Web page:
Once the triazolium salt D had been identified as the most selective precatalyst, we surveyed potential substrates for this intramolecular process (Table 2). The use of methanol to quench the reaction avoids the propensity for several of the bicyclic products to undergo hydrolysis when purified on silica gel. The optimized reaction conditions allowed both electron-withdrawing and -donating groups on the enone (entries 1–3), and additionally, electron-withdrawing and -donating substituents could be placed on the aromatic tether (entries 6 and 7). This intramolecular reaction was not restricted to the use of aromatic substituents. The α,β-unsaturated methyl ketone 1d provided a moderate yield of the cyclopentane product with excellent enantioselectivity (entry 4). The bisaldehyde 1e underwent an interesting desymmetrization reaction in which one aldehyde became the nucleophile when exposed to an NHC while the other unsaturated moiety became the conjugate acceptor (entry 5). The cyclization of the aliphatic substrate 13 (entry 8) proceeded in good yield after ten hours with a catalyst loading of 20 mol%. When the tether length was increased to access six-membered rings, cyclohexene products were afforded but with reduced enantioselectivity and yield (62% ee, 52%; entry 9). Interestingly, product 16 did not open after the addition of methanol unlike the cyclopentane compound.
The efficient formation of methyl esters by the simple addition of methanol to the reaction in Table 2 indicated that bicyclic intermediates such as 3 are good acylating agents. Accordingly, substituted cyclopentyl amides, such as primary amide 17 and secondary amide 18, could be accessed in good yield directly by the addition of the corresponding primary and secondary amines to the reaction mixture after the starting material 1a had been consumed (Scheme 2).
In summary, a highly diastereo- and enantioselective intramolecular Michael reaction catalyzed by N-heterocyclic carbenes has been developed. The addition of the carbene catalyst to an α,β-unsaturated aldehyde, followed by subsequent β-protonation generated a reactive enol intermediate that underwent addition to a pendant conjugate acceptor. Aryl and alkyl substituents are suitable for the reaction, and high enantioselectivity is achieved when chiral enantiopure triazolium salts are used. The turnover of the catalyst is facilitated by the generation of a cyclic O-acylated enol which is intercepted by alcohols and amines to provide different esters and amides. Further studies to generate nucleophiles by using N-heterocyclic carbenes are ongoing and will be reported in due course.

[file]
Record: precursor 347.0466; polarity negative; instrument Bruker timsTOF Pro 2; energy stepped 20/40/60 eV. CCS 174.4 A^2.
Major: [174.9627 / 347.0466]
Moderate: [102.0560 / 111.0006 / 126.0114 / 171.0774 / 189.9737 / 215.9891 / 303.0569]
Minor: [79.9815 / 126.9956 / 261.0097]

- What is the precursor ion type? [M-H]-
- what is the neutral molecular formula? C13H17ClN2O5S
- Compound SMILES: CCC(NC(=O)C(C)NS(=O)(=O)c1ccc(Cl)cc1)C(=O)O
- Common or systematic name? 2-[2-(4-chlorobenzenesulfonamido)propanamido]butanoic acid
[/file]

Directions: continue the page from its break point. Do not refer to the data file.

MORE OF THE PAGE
The azolium salt D (4.2 mg, 0.01 mmol) and the corresponding enal (0.1 mmol) were added to a flame-dried round-bottom flask (10 mL) containing a magnetic stirring bar. The flask was sealed with a rubber septum and placed under a positive pressure of N2. The heterogeneous mixture was then diluted with CH2Cl2 (2 mL, 0.05 m). Once the material had dissolved, diisopropylethylamine (2 µL, 0.01 mmol) was added through a syringe. The reaction mixture was stirred at 23 °C under N2 until the enal had been completely consumed (as observed by TLC). Methanol (5 mL) was then added and the reaction mixture stirred at 23°C under N2 for 5 h. The reaction mixture was partially concentrated under reduced pressure and the remaining residue was purified by chromatography (silica gel, 5% EtOAc/Hexanes) to afford the pure methyl ester. Analytical data for 4: IR (film): = 3024, 2947, 1730, 1685, 1442, 1365 cm−1; 1H NMR (500 MHz, CDCl3): δ= 7.95 (d, J = 7.3 Hz, 2H), 7.57 (t, J = 7.3 Hz, 1H), 7.46 (t, J = 7.6 Hz, 2H), 7.27 (d, J = 6.4 Hz, 1H), 7.19 (m, 3H), 4.28 (q, J = 7.3 Hz, 1H), 3.59 (m, 4H), 3.42 (m, 2H), 3.15 ppm (m, 2H); 13C NMR (125 MHz, CDCl3): δ =198.72, 174.72, 144.87, 137.26, 133.32, 128.84, 128.26, 127.53, 127.08, 124.81, 124.35, 51.90, 47.69, 42.75, 40.81, 34.73 ppm; LRMS (ES): calcd for C18H16O3 [M]+, 294.32; found [M+H]+, 295.5; [α]D = −16.6 (CH2Cl2, c = 1.0, 99.5:0.5 er). The enantiomeric ratio was determined by HPLC (Chiralcel AD-H, 15% 2-propanol/hexanes, 1 mL min−1, tr1 = 8.84, tr2 = 13.88).
**Research support was generously provided by the NIH/NIGMS (RO1 GM73072), Abbott Laboratories, Amgen, 3M, and Boerhinger-Ingelheim. A.C. is the recipient of a Dow Chemical Company Fellowship. We thank T. Reynolds and C. Stern (NU) for assistance with X-ray crystallography. Funding for the NU Analytical Services Laboratory has been furnished in part by the NSF (CHE-9871268).
Supporting information for this article (detailed experimental procedures and full characterization of new compounds) is available on the WWW under http://www.angewandte.org or from the author.